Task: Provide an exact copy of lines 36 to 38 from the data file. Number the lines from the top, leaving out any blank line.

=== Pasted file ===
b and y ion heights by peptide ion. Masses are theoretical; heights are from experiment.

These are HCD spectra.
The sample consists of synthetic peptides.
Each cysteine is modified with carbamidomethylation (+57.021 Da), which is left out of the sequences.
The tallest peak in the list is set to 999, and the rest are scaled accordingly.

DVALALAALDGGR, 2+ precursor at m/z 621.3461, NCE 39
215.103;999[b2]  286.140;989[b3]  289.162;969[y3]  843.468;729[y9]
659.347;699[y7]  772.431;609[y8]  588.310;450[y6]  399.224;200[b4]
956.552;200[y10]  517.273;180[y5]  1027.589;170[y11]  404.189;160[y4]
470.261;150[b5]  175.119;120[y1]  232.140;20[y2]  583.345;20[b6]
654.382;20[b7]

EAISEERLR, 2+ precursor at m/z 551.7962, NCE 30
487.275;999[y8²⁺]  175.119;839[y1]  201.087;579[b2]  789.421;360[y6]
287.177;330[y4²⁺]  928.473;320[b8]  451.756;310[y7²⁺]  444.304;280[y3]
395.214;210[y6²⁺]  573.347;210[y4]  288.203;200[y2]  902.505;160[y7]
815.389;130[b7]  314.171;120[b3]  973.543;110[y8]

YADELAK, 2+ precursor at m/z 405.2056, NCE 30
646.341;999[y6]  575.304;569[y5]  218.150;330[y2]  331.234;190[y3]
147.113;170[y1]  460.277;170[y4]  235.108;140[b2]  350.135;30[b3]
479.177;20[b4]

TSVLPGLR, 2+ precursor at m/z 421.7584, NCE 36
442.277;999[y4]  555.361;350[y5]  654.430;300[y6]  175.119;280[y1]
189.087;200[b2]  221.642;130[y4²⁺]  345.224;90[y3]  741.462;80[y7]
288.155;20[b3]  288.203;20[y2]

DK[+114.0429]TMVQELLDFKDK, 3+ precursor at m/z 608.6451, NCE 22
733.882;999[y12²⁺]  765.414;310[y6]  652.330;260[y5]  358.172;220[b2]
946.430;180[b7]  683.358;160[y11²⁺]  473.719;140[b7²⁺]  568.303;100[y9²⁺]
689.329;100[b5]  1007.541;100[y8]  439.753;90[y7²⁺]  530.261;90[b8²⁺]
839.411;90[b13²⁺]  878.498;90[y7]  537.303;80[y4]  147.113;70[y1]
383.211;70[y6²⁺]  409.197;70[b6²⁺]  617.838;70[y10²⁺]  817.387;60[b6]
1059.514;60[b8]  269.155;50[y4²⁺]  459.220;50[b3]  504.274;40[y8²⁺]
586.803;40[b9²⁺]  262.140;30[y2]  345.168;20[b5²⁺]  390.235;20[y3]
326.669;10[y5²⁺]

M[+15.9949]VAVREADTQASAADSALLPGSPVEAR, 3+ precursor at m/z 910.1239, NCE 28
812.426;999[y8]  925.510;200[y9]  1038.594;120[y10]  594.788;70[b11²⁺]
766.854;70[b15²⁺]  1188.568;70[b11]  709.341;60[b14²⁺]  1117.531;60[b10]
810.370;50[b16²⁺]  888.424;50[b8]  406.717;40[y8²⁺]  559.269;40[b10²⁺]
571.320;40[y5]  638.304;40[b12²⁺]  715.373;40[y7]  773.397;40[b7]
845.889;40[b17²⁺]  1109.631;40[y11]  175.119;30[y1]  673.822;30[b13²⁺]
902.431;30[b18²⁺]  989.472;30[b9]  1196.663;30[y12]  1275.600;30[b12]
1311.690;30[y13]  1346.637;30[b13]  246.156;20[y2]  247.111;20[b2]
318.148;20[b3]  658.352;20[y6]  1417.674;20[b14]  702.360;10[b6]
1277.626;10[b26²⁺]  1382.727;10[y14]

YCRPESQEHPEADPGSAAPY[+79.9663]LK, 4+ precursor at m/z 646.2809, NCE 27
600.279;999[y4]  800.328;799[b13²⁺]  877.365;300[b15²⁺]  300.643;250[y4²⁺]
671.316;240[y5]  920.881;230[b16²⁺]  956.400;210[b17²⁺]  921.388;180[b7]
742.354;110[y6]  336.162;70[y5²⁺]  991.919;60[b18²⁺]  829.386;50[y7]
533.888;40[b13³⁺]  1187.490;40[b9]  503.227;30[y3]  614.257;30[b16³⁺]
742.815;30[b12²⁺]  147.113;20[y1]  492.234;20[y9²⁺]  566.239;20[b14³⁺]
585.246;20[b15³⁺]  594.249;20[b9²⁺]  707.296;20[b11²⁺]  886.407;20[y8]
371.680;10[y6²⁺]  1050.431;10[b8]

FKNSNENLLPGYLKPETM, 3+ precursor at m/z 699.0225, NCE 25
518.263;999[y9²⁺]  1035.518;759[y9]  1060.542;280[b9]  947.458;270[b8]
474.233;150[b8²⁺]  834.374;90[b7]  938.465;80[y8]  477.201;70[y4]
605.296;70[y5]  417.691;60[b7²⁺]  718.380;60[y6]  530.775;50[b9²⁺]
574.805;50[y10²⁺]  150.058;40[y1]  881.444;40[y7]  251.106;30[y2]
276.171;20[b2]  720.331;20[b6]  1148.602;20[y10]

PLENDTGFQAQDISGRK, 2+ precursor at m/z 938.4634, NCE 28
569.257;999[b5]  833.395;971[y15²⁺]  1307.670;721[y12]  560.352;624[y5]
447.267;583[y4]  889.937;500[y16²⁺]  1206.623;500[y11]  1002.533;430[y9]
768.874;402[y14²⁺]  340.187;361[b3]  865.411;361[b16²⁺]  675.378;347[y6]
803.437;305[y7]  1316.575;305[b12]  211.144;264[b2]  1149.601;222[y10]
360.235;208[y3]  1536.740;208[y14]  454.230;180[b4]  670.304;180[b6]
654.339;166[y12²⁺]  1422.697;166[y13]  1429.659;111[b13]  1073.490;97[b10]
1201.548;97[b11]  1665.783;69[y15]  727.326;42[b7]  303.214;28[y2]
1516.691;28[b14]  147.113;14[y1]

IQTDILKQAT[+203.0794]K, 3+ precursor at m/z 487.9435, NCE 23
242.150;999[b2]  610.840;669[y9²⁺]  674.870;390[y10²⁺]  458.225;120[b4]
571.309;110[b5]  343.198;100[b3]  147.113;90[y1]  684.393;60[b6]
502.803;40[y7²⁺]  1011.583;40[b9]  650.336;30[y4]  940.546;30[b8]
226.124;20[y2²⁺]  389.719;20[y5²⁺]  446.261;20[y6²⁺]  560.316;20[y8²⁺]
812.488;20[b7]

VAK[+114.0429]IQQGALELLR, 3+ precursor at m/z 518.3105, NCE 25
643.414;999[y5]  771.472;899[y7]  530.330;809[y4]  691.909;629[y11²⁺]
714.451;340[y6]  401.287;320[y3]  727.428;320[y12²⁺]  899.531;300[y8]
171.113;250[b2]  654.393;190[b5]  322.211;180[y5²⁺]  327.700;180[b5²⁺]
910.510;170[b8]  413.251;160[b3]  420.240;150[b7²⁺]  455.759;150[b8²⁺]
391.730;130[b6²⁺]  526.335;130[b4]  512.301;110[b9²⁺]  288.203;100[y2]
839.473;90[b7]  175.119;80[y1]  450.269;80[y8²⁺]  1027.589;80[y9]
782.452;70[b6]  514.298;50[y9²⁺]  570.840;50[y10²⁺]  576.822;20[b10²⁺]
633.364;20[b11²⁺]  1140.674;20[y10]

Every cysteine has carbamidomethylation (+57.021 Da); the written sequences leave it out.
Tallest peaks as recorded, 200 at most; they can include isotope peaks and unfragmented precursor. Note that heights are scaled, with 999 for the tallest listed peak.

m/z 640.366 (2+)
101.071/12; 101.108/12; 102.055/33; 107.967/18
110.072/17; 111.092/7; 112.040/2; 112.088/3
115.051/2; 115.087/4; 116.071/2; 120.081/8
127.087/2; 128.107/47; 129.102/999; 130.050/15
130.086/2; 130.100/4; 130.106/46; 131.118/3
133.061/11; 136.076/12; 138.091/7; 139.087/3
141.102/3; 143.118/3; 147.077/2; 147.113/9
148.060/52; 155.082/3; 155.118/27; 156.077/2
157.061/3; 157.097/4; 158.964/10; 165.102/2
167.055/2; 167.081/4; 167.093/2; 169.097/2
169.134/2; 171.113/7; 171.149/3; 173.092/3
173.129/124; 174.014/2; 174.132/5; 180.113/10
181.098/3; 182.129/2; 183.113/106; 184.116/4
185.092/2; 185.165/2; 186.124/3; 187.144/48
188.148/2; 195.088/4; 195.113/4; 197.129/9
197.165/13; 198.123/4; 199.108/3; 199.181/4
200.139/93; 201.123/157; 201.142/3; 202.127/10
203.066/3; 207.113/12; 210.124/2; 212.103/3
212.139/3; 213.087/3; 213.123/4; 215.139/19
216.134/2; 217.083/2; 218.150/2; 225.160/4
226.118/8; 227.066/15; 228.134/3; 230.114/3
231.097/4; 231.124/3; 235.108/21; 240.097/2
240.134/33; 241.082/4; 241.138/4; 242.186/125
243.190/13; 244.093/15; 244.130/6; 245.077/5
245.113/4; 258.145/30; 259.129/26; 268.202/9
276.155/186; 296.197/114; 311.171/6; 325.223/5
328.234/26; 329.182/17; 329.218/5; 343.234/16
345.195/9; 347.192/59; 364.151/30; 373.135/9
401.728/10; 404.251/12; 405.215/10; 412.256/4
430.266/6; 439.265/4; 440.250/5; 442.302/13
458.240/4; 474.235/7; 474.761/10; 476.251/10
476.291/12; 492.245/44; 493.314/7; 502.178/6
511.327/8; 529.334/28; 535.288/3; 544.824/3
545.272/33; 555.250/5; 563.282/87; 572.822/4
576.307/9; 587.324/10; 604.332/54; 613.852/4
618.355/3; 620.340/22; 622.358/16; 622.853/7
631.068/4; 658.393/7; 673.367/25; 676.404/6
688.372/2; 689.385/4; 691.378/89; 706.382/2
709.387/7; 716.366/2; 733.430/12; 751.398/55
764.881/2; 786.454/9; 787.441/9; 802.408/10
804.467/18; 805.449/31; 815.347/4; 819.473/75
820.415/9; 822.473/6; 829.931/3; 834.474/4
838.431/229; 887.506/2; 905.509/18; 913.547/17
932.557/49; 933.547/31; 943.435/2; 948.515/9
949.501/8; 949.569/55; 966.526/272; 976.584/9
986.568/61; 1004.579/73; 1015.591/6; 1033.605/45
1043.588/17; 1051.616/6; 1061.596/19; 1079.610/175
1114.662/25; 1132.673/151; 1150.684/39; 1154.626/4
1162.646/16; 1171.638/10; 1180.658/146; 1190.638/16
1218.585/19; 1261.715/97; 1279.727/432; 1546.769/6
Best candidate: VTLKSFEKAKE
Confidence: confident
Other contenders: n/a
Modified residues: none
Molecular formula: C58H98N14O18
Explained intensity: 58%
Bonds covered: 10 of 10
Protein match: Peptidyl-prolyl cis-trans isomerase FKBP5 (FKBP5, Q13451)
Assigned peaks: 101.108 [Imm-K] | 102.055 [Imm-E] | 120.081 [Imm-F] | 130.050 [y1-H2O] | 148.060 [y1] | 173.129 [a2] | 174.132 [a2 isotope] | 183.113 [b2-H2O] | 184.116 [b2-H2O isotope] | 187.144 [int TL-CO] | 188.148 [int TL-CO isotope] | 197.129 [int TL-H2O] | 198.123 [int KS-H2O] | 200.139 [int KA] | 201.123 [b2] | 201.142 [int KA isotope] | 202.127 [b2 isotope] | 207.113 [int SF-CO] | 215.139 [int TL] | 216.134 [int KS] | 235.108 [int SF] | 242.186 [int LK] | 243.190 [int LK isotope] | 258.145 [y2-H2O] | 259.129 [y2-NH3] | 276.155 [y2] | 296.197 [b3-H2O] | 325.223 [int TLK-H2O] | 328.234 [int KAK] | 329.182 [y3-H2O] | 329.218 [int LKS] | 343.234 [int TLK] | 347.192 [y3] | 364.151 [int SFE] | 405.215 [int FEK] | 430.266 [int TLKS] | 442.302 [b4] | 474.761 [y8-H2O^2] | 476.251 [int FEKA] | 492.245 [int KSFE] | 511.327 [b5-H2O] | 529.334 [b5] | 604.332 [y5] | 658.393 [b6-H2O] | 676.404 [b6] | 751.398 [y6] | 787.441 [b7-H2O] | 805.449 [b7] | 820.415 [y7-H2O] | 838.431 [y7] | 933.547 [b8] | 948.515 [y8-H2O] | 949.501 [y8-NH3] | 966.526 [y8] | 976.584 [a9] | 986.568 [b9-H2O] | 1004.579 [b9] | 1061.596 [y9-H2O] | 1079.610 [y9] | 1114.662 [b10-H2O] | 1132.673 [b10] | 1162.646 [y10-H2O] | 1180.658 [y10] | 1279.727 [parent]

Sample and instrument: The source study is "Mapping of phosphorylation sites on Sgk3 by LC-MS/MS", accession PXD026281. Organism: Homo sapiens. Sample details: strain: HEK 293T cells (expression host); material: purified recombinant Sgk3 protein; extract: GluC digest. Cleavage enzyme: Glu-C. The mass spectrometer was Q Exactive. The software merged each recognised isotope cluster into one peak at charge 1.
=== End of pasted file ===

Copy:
766.854;70[b15²⁺]  1188.568;70[b11]  709.341;60[b14²⁺]  1117.531;60[b10]
810.370;50[b16²⁺]  888.424;50[b8]  406.717;40[y8²⁺]  559.269;40[b10²⁺]
571.320;40[y5]  638.304;40[b12²⁺]  715.373;40[y7]  773.397;40[b7]